For me, it all boils down to the Central Mystery, which is this: out of nothing came matter, out of matter came life, and out of life came mind.
If we’re going to allow ourselves the possibility that this is true–and there is a staggering amount of evidence indicating that it is–then perhaps the most astounding thing is that we are alive at a time when this is common knowledge, and no one seems all that amazed by it.
Specifically: no one outside the sciences.
The Central Mystery, to me, is as outrageous as any Genesis, and in no way precludes the human as a central player. We are the ones who put this whole thing together, based on clues trailed like bread crumbs across the cosmos. We are intelligent matter. We are the self-reflexive consciousness of the universe.
And if out of life came mind, who can possibly imagine what comes next?
Writers are in the business of making meaning. Moreover, we’re in the business of stuff–physical stuff. Consider Flannery O’Connor, from “The Nature and Aim of Fiction,” in Mystery and Manners:
“…the world of the fiction writer is full of matter, and this is what the beginning fiction writers are very loath to create. They are concerned primarily with unfleshed ideas and emotions. They are apt to be reformers and to want to write because they are possessed not by a story but by the bare bones of some abstract notion. They are conscious of problems, not of people, of questions and issues, not of the texture of existence, of case histories and of everything that has a sociological smack, instead of all those concrete details of life that make actual the mystery of our position on earth.”
Making actual the mystery of our position on the planet is no small proposition, as the concrete details of life now include solid rock composed of nearly empty atoms, a night sky chockablock with stars that no longer exist, and rivers the world over full of feminized male fish.
Moreover, a life that includes the Internet, computers, and cell phones, all of which are built on the mind-bending proposition that an electron can behave as both a particle and a wave.
O’Connor calls on us to be possessed by a story, to be conscious of people and of the texture of our existence.
The Central Mystery is a fantastic story. But so far, it’s not a story that has been told in a very meaningful way. So far, the findings of science have been, as O’Connor put it, abstract notions.
And if we’re going to be conscious of people, let us be conscious of this: people crave meaning. So much so that we moderns, who communicate daily using technologies based on the precise movements of photons and electrons, are willing to embrace the worldview of those who lived thousands of years before the invention of the telescope–or indoor plumbing, for that matter–when faced with the concept of a world that was not created for us.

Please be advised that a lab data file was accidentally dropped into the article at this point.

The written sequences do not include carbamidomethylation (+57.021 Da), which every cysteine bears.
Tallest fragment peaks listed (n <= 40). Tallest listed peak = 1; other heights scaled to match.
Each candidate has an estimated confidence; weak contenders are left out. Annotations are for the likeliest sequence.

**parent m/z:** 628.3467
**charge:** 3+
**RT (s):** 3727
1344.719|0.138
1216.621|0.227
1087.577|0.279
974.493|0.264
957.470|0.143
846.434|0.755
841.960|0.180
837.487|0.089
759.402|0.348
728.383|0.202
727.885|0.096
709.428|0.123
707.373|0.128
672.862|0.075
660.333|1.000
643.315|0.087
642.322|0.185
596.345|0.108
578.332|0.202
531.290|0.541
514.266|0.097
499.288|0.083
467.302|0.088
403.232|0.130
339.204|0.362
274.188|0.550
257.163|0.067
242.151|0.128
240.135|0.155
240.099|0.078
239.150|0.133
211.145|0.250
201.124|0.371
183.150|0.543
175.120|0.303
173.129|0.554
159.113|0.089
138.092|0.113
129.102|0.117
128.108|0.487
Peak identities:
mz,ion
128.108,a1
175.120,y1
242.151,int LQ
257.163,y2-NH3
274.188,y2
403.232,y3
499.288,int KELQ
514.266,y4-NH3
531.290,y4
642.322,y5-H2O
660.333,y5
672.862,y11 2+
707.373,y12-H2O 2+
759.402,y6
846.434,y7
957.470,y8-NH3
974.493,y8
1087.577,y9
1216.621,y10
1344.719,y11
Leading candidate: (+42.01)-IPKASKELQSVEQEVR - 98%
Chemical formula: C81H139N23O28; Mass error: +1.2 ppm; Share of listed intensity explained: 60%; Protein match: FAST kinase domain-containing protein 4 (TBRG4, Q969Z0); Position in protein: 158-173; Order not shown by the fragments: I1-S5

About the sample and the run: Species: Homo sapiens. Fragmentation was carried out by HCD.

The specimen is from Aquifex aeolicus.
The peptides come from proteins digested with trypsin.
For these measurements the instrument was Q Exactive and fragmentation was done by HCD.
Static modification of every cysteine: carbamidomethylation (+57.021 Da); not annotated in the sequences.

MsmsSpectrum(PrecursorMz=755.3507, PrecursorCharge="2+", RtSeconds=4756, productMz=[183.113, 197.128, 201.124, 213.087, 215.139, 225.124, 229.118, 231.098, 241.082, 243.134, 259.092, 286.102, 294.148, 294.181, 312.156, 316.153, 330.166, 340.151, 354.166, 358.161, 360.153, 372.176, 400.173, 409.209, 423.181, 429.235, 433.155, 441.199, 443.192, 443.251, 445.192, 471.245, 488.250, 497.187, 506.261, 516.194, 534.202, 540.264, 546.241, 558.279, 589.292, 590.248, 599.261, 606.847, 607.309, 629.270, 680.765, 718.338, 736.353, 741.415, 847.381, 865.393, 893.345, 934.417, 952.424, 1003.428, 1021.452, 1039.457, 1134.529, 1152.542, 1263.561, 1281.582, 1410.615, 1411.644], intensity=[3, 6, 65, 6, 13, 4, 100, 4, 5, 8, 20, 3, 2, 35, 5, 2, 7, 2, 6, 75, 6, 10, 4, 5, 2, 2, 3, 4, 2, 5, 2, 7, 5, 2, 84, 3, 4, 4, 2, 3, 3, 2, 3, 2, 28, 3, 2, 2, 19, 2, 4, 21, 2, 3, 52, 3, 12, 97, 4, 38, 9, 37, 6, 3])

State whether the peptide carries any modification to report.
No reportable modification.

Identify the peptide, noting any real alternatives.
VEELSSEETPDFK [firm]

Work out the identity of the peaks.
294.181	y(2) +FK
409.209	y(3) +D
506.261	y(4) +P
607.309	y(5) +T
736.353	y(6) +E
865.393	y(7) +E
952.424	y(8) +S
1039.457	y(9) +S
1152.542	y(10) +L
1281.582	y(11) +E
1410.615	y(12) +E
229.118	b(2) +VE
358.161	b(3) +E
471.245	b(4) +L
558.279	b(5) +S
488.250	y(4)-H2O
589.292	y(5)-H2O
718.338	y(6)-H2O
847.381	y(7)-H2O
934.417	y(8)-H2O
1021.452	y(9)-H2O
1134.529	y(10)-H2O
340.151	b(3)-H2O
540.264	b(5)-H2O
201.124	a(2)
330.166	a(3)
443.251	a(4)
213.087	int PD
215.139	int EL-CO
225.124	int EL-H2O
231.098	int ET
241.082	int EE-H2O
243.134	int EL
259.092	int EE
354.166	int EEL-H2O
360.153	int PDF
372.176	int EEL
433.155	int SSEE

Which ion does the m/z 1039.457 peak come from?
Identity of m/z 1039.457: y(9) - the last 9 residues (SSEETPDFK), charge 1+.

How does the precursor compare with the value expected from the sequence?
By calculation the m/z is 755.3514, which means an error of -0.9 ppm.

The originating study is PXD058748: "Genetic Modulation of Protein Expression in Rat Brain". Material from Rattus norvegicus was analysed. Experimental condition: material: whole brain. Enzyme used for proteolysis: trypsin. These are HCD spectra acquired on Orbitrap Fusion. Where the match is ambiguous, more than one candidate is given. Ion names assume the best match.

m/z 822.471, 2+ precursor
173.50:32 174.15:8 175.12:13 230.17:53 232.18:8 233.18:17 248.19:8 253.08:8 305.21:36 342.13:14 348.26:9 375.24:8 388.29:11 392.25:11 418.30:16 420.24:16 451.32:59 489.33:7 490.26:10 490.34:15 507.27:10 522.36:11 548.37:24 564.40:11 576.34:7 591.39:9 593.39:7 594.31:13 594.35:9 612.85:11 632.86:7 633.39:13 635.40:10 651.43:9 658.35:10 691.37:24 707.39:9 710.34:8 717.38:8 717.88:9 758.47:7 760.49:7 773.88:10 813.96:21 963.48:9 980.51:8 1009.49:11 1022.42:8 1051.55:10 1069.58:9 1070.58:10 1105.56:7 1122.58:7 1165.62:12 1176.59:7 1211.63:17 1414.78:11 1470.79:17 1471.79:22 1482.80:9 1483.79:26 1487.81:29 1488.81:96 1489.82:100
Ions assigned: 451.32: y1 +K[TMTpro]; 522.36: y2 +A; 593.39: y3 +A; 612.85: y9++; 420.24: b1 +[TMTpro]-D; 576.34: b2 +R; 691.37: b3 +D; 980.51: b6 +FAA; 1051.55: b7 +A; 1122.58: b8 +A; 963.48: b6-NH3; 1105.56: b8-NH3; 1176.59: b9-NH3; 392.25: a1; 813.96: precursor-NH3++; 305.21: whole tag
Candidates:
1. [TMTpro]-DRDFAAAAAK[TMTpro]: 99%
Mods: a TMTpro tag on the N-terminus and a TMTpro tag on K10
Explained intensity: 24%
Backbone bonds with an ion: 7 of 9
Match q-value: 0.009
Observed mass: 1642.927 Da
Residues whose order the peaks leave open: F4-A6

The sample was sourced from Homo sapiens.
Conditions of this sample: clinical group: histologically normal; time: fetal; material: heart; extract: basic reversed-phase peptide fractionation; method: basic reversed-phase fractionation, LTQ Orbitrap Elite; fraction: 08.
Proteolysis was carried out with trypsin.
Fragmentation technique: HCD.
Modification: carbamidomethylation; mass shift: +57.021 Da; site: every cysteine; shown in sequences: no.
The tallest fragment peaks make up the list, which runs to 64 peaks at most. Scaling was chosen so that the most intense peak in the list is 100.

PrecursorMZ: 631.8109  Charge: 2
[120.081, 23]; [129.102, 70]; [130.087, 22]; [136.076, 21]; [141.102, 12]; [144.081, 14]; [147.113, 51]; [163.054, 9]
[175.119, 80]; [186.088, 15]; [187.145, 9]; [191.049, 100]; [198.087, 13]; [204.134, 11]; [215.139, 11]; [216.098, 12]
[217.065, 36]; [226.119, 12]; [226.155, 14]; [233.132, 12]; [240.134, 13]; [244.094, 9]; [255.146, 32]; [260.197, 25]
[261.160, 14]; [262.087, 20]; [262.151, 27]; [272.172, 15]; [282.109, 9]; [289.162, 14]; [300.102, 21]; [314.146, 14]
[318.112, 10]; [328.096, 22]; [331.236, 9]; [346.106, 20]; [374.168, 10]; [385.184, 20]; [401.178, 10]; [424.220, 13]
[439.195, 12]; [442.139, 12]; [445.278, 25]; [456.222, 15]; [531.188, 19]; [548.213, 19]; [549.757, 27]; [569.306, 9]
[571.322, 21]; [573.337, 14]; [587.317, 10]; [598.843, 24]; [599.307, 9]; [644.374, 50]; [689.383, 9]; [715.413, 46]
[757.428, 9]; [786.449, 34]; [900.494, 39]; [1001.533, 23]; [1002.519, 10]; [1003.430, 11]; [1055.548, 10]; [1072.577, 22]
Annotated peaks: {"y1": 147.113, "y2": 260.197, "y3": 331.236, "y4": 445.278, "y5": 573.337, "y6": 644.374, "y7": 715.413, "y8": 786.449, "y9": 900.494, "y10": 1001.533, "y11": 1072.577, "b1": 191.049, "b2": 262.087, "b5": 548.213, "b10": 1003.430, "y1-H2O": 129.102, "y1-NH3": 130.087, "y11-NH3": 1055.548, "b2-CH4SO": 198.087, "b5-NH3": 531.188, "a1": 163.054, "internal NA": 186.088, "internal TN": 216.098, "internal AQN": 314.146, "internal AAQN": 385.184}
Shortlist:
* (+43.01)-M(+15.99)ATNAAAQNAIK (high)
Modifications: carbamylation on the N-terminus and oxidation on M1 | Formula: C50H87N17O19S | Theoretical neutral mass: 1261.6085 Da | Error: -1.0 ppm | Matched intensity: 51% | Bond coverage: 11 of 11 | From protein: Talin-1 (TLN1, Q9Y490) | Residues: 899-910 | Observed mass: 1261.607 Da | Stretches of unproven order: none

Specifically: we’re willing to throw science under the bus for a really good story.
The Central Mystery is a story that could mean almost anything. Our failure to exploit it, as artists, strikes me as a failure of the imagination.
Writers look to the world outside to mirror the world within. This is how we embody the abstract. This is how we give our unfleshed ideas blood and bone, skin and teeth, heart and soul. “No ideas but in things,” said William Carlos Williams, the poet and physician, and many have followed the poet’s prescription, but few have changed the ideas they have based on what we’ve actually learned about things.
A mountain, a traditional metaphor in many cultures, can stand for the solid, the immovable, the eternal. And yet, science has revealed that mountains are neither immovable nor eternal, or even–at the subatomic level–all that solid. Nothing is as it seems.
A fly may stand for a nuisance, a bother, a niggling doubt. But a fly under a microscope possesses a composite eye, capable of sensing the minutest of movements–as a result, every move we make, to a fly, looks as if it is occurring in slow motion. Based on this understanding, a fly might stand for something else entirely–our own clumsiness, maybe, or those things we are too large to ever truly see.
And here’s the thing: if the Central Mystery is to be taken seriously, all three of us–the mountain, fly, and we (the ones observing)–are all strangely related, composed as we are of the ashes of one fantastic conflagration somewhere in the neighborhood of fourteen billion years ago.
This is the story of stuff. Also, the story of us. As writers, it’s up to us to tell it.